Tracking the Lost Crops of the Ancient World
More than 10,000 varieties of plant foods have bolstered the diets of modern humans at various times and places. During the last 10 millennia, 16 types of grasses, comprising more than 40 species, have been used in various locales around the globe, says Xinyi Liu, an assistant professor of archaeology. But today’s food web, in calorific terms, is dominated by just three grasses: wheat, rice, and maize. Why did we lose the broad-spectrum food strategy that sustained the ancient world?
Why some crops became globally important in the last 400 years, while others were ‘lost’ in our modern food-webs, remains a bit of a mystery, says Liu, but “changes in ecological, culinary, and cultural importance all played roles.”
Elucidating such shifts – how humans caused some crops to spread across or disappear from various regions – is one focus of Liu’s Laboratory for the Analysis of Early Food-Webs. Recently, Liu and his colleagues have been increasingly drawn to the ‘missing’ half of the ancient cereals, particularly around 30 taxa originating from several continents and collectively known as millets. These include the Chinese millets, Indian millets, and African millets, which share some common features, such as a short growing season, modest water requirements, and C4 photosynthesis. In a project funded by the International Center for Advanced Renewable Energy and Sustainability (I-CARES) at Washington University, Liu and his team apply archaeology, stable isotope analysis, paleoethnobotany, and archaeogenetics to explore the ancient world with C4 photosynthesis.
Our modern food webs were shaped by two episodes of ‘food globalization’ in the past, Liu explains. One was over the oceans, and the other was over the lands. Over the last 400 years, in the context of ‘Columbian Exchange,’ plants and animals originating from the Americas were brought to Eurasia, and Eurasian foods and diseases expanded to the New World. Earlier still, between c. 7,000 and 4,000 years ago, the Eurasian landmass underwent a tremendous exchange of cereal crops. For example, wheat and barley from southwest Asia expanded to East Asia, and Chinese millets also spread to Europe in those millennia. Liu’s research has focused on the timing, pathways and driving forces of those exchanges.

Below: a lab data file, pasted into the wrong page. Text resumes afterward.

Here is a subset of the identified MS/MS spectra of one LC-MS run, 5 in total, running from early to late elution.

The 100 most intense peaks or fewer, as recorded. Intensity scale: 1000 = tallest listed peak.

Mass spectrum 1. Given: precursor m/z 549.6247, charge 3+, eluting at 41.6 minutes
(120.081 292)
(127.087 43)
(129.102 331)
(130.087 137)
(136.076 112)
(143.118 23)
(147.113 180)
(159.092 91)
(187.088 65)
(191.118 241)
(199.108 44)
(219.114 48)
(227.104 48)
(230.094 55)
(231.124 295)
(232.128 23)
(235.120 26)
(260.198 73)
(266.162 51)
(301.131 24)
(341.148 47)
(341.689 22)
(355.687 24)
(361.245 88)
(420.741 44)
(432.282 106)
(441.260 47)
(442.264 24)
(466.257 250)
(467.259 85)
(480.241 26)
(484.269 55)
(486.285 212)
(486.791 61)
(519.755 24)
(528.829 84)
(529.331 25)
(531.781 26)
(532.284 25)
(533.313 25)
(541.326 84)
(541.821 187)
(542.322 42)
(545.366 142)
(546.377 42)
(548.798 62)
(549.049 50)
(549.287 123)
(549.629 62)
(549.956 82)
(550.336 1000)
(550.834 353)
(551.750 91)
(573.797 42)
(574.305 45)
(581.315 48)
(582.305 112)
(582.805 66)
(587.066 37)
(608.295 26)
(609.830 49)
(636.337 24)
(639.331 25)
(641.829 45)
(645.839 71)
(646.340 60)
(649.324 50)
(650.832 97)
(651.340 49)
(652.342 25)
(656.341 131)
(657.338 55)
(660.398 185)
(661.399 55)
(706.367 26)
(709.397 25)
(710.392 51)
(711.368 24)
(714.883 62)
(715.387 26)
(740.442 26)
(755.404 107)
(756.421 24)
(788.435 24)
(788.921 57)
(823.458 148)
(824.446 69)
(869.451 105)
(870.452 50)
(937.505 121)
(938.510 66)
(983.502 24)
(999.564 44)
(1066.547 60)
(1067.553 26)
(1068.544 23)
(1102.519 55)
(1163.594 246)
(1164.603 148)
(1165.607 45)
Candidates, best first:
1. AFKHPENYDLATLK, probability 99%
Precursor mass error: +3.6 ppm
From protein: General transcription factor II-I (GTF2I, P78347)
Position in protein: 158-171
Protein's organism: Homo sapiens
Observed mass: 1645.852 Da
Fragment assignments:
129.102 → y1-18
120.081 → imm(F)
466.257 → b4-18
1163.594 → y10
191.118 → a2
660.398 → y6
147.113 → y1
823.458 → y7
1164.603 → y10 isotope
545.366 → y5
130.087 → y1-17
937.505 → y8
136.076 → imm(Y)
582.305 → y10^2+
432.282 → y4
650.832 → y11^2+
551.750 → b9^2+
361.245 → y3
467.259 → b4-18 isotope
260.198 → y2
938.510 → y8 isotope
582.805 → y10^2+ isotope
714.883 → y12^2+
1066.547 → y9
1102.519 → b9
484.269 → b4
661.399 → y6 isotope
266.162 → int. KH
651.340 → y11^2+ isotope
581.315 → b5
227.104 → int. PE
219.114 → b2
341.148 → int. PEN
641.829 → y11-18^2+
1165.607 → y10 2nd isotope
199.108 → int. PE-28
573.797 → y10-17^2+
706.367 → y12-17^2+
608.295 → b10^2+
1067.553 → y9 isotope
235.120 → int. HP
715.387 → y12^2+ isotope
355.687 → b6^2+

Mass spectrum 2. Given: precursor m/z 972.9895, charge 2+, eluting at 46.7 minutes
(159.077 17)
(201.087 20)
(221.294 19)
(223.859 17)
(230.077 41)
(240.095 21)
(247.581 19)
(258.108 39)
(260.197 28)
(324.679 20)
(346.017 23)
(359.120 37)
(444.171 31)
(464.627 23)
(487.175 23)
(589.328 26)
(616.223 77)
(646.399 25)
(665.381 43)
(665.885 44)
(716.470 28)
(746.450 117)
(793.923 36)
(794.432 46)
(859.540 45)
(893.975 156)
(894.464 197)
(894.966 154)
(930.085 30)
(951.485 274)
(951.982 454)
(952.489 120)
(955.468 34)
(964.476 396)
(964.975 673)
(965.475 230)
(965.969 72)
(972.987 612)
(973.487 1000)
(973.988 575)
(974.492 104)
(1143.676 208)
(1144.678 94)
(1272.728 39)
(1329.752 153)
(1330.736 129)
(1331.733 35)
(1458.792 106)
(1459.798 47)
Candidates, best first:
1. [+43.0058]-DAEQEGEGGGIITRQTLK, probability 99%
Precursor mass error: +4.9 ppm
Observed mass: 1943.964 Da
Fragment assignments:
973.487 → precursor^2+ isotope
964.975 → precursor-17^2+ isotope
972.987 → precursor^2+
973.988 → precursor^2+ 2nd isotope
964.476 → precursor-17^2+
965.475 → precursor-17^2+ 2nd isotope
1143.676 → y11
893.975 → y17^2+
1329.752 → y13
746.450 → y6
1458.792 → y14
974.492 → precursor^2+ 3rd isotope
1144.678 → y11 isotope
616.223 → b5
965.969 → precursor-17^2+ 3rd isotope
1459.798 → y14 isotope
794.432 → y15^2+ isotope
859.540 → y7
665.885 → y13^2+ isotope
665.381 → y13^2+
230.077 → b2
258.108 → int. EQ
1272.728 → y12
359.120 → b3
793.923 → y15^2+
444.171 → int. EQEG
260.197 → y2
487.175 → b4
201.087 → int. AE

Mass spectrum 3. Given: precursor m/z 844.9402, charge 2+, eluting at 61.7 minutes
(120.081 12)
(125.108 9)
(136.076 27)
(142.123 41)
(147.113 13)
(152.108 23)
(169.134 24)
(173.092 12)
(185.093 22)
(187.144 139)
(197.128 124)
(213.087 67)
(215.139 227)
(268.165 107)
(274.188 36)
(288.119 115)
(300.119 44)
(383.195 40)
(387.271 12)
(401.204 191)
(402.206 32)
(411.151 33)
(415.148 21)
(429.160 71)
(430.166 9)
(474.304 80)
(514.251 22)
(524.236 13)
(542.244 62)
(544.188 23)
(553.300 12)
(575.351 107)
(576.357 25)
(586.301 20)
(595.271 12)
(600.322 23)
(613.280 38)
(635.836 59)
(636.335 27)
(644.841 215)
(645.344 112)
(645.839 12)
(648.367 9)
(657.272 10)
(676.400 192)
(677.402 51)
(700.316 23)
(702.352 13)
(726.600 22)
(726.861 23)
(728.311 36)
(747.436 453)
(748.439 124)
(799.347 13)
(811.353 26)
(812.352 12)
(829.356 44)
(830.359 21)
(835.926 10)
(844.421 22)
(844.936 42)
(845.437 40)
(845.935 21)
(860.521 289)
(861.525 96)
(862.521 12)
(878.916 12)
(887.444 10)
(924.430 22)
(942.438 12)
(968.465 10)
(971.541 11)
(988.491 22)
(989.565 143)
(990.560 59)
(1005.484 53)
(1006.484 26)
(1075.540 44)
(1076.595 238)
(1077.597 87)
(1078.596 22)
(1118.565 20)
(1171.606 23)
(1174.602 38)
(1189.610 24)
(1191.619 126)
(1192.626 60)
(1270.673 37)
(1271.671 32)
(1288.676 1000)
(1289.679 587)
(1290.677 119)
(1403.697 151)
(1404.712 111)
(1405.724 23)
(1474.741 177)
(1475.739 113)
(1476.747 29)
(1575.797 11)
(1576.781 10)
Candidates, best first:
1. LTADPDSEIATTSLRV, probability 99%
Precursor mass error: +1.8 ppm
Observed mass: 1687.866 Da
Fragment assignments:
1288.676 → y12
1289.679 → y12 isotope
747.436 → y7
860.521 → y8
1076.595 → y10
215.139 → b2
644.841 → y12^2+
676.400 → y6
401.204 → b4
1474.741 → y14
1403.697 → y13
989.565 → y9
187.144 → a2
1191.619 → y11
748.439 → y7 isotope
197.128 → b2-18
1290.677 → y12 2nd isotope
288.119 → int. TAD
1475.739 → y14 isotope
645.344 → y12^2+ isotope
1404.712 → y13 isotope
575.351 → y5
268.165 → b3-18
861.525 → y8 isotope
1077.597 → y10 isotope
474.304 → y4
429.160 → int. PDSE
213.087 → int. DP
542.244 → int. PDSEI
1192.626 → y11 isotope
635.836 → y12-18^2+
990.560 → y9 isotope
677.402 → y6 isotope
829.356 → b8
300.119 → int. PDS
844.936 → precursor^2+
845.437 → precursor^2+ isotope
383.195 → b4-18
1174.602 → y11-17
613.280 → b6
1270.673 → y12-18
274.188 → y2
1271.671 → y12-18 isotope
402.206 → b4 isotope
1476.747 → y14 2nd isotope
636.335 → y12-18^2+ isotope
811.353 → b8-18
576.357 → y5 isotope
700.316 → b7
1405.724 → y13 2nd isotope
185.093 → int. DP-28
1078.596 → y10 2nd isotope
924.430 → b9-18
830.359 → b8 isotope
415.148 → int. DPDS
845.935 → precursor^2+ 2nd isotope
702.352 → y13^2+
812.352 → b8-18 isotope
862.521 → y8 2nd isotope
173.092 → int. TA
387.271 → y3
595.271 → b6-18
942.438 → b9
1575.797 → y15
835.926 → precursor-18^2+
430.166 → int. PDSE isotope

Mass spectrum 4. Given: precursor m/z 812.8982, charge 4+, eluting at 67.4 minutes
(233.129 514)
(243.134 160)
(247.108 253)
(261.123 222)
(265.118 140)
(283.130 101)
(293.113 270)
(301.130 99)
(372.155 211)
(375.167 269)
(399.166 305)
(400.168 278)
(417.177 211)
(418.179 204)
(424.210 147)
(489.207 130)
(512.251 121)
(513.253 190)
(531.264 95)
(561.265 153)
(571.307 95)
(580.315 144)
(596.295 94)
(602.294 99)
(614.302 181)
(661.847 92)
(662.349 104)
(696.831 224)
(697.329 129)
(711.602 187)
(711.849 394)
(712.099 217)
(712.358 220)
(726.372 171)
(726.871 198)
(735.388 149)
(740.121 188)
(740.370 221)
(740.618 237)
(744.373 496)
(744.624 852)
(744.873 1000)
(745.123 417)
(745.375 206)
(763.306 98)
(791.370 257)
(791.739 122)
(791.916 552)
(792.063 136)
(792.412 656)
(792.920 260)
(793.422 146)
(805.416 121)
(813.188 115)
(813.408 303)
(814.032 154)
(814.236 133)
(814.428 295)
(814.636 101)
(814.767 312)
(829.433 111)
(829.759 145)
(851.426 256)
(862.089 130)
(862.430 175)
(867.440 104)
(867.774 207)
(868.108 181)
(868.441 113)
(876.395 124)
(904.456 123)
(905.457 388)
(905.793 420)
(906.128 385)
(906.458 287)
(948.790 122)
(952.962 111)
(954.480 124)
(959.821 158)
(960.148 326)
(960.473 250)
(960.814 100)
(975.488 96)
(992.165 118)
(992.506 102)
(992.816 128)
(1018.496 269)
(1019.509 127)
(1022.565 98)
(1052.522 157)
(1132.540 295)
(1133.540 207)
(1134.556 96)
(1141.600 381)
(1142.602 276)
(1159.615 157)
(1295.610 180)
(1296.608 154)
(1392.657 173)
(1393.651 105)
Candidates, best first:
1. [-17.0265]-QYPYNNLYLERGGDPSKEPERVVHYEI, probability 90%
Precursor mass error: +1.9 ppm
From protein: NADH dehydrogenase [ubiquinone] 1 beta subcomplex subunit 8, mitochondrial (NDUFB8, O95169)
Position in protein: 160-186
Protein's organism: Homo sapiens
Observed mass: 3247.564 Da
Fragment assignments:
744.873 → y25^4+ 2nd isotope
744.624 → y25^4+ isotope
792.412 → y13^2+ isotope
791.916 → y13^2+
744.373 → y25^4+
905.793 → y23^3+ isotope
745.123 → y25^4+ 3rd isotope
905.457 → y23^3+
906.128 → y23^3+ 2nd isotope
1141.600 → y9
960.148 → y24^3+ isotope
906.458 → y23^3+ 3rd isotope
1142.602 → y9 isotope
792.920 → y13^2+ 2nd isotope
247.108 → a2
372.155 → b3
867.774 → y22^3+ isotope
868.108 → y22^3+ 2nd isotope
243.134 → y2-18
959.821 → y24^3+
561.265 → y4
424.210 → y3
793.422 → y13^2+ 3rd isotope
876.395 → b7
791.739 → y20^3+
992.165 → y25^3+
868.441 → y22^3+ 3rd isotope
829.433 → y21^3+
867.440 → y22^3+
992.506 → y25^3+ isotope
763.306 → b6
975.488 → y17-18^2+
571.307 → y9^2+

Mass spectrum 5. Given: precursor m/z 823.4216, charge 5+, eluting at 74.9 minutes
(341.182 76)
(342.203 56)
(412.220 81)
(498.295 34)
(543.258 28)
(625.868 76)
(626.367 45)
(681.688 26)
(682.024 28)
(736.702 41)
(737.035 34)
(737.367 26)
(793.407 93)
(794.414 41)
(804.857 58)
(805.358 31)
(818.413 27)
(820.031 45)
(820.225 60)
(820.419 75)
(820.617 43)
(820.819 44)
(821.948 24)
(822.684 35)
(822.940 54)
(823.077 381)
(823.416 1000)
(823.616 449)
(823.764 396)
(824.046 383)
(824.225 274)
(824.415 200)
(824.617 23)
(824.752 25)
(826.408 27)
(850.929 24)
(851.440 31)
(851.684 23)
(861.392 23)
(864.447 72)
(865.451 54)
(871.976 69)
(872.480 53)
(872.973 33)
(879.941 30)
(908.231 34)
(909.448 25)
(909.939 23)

Liu has partnered on this project with Fiona Marshall, who directs archaeological fieldwork in East Africa. Researchers in both groups will work together to explore dietary history by looking into archaeological bones and the stable isotopic signatures on those bones. The ultimate question is the roots of African millet consumption.
Rachel Reid, a postdoctoral researcher from Liu’s group, is currently studying millet specimens housed at the University of Illinois to gather carbon and nitrogen isotopic baselines. These millet landraces were collected from Africa by legendary American botanist Jack Harlan in the 1960s. Such data will help the researchers piece together when and how these cereal crops contributed to Eastern African diet and cuisine.
Liu’s research in other areas of the world has shed light on the patterns, pathways, and driving forces behind cereal crop movements. Evidence of millet consumption in the northern Tibetan Plateau and Kazakhstan, for example, shows swaps between the two locales. Evidence from Kazakhstan shows that people first ate founder crops such as wheat and barley before switching to millets around 4,000 years ago. On the Tibetan Plateau, in western China, the pattern is reversed: data indicate that humans first relied on millets before incorporating wheat and barley roughly four millennia ago.
Although researchers debate what drives swaps such as these, Liu says that a region’s culinary system likely becomes fixed first, then cultures choose to domesticate crops that fit their palates.
Although globalization and capitalism have tended to blur early ecological, culinary, and cultural signatures, some ancient preferences are still in place today, Liu notes. Eastern cultures have long relied on grains that can be boiled and steamed, and thus sticky starches tend to dominate their cuisines. European cultures had an early preference for grains that could be ground and used in baking, so flour has long played an important role in that continent’s cuisine.